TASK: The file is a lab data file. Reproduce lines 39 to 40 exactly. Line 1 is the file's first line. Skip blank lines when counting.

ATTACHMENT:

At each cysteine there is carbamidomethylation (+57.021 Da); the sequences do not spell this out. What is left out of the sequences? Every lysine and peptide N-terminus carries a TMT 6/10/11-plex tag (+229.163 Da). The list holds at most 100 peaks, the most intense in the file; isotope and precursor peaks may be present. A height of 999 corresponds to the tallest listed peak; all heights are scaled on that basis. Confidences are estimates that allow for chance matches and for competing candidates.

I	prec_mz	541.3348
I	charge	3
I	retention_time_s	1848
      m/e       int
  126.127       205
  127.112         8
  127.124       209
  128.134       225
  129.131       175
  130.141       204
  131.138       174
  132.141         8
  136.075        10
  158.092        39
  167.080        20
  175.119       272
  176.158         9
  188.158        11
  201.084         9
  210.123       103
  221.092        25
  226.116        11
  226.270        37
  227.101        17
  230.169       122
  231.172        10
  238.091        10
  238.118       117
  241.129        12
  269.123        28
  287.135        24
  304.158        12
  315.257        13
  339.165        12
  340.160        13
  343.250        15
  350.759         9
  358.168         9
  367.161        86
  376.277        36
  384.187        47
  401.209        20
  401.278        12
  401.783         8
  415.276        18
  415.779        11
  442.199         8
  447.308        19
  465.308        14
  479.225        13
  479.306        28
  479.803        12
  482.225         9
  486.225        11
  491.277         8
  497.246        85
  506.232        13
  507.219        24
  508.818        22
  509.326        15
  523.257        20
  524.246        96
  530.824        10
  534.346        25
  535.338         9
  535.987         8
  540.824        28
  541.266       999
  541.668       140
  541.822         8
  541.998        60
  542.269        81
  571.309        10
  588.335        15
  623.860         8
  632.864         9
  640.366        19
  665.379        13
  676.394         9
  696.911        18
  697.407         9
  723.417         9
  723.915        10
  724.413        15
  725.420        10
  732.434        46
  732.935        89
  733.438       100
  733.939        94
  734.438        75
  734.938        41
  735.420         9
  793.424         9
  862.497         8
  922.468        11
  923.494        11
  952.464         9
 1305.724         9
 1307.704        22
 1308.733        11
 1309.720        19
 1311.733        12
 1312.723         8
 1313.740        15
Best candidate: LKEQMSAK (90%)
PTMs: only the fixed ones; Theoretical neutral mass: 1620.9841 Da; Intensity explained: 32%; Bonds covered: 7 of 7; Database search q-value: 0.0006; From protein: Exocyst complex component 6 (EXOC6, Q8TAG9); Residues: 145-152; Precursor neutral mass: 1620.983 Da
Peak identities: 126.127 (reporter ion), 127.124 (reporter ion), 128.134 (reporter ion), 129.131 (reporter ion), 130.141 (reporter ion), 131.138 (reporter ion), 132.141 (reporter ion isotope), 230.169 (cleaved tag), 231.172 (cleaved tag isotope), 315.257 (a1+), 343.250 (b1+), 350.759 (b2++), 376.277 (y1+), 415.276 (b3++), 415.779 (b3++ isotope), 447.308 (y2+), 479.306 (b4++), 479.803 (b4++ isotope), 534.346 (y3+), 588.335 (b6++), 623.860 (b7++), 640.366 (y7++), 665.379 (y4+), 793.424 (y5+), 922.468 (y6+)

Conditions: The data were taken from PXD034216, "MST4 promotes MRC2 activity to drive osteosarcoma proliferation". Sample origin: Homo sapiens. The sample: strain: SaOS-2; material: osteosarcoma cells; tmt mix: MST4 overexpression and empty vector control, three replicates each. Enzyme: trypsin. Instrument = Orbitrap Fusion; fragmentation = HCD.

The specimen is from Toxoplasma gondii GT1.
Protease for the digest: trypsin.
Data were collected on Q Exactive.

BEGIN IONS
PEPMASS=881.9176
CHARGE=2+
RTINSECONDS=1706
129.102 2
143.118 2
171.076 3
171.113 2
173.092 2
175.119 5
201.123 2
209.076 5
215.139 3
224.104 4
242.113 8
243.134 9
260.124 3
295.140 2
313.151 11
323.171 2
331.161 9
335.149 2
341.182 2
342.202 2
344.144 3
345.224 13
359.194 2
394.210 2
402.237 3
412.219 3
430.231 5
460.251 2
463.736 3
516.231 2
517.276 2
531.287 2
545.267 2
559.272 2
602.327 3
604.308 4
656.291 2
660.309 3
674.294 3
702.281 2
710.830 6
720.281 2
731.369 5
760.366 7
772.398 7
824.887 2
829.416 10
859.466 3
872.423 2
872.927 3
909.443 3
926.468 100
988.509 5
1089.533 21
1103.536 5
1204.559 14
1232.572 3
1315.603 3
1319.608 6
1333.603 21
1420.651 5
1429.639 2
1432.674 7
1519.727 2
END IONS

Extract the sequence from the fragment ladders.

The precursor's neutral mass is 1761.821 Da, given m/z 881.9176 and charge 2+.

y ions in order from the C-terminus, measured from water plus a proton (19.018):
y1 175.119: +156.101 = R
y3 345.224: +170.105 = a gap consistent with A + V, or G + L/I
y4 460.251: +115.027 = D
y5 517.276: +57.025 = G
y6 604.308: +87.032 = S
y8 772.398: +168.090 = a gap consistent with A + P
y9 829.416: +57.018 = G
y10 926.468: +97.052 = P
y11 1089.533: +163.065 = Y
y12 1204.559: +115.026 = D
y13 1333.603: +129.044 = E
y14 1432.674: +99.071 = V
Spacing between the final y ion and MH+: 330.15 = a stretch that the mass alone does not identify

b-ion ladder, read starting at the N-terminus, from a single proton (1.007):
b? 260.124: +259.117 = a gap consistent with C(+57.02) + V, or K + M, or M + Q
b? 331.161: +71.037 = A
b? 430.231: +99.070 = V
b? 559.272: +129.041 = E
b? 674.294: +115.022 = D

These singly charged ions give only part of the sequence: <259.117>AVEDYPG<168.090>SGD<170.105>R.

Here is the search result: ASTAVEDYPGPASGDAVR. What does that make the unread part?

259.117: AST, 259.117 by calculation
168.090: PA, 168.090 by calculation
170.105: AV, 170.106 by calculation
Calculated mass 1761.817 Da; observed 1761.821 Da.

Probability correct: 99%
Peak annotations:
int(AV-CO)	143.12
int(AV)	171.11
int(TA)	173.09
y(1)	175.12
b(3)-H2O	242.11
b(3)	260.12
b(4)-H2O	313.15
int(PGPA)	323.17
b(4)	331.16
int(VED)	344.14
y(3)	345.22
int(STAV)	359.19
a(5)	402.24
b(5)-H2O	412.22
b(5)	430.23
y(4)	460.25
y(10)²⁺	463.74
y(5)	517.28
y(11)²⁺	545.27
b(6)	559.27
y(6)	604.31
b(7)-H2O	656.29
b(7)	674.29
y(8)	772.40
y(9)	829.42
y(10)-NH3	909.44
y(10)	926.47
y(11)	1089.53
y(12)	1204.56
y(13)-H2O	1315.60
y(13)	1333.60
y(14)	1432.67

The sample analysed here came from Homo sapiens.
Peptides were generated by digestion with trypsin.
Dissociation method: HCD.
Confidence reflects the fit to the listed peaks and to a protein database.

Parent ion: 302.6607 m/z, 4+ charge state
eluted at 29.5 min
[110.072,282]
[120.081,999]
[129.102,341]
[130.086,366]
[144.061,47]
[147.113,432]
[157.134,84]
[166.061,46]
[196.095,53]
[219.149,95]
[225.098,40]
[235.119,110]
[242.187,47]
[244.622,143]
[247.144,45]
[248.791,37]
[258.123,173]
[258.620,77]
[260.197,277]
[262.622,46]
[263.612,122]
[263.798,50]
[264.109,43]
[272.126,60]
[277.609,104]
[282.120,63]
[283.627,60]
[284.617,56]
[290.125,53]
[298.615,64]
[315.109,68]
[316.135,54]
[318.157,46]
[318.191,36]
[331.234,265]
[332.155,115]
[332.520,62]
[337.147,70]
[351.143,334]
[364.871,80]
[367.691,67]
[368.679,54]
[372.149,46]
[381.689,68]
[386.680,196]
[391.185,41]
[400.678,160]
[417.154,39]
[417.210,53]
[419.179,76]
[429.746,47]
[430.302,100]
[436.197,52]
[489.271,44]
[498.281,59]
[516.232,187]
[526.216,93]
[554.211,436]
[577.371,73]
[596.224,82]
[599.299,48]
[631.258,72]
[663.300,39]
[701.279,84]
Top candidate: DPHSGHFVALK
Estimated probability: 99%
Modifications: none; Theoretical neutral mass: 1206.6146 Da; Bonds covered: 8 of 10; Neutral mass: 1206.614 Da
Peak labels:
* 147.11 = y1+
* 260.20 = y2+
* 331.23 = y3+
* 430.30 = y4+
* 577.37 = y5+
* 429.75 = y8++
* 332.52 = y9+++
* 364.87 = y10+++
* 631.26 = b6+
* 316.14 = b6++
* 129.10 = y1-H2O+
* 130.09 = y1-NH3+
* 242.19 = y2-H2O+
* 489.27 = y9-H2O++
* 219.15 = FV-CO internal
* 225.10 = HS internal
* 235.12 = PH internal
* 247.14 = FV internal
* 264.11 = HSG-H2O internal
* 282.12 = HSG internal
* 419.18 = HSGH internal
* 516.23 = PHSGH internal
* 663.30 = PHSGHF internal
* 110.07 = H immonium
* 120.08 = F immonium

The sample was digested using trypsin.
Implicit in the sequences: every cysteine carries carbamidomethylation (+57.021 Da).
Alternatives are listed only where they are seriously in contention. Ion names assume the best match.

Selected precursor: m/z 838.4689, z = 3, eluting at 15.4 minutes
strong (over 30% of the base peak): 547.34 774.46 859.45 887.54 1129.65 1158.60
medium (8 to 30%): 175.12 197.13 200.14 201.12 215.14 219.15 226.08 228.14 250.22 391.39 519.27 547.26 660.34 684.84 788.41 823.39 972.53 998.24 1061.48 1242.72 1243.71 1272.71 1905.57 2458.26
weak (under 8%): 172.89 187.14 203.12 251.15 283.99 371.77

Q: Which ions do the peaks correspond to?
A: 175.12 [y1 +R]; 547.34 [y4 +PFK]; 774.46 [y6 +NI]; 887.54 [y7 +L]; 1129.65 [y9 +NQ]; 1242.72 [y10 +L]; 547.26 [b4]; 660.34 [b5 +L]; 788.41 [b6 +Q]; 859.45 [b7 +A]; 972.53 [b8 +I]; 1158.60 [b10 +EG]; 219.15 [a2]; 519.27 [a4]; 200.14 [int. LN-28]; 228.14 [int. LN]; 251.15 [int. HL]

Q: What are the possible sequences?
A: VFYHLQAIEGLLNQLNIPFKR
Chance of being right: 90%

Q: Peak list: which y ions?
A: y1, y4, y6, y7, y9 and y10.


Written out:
  358.168         9
  367.161        86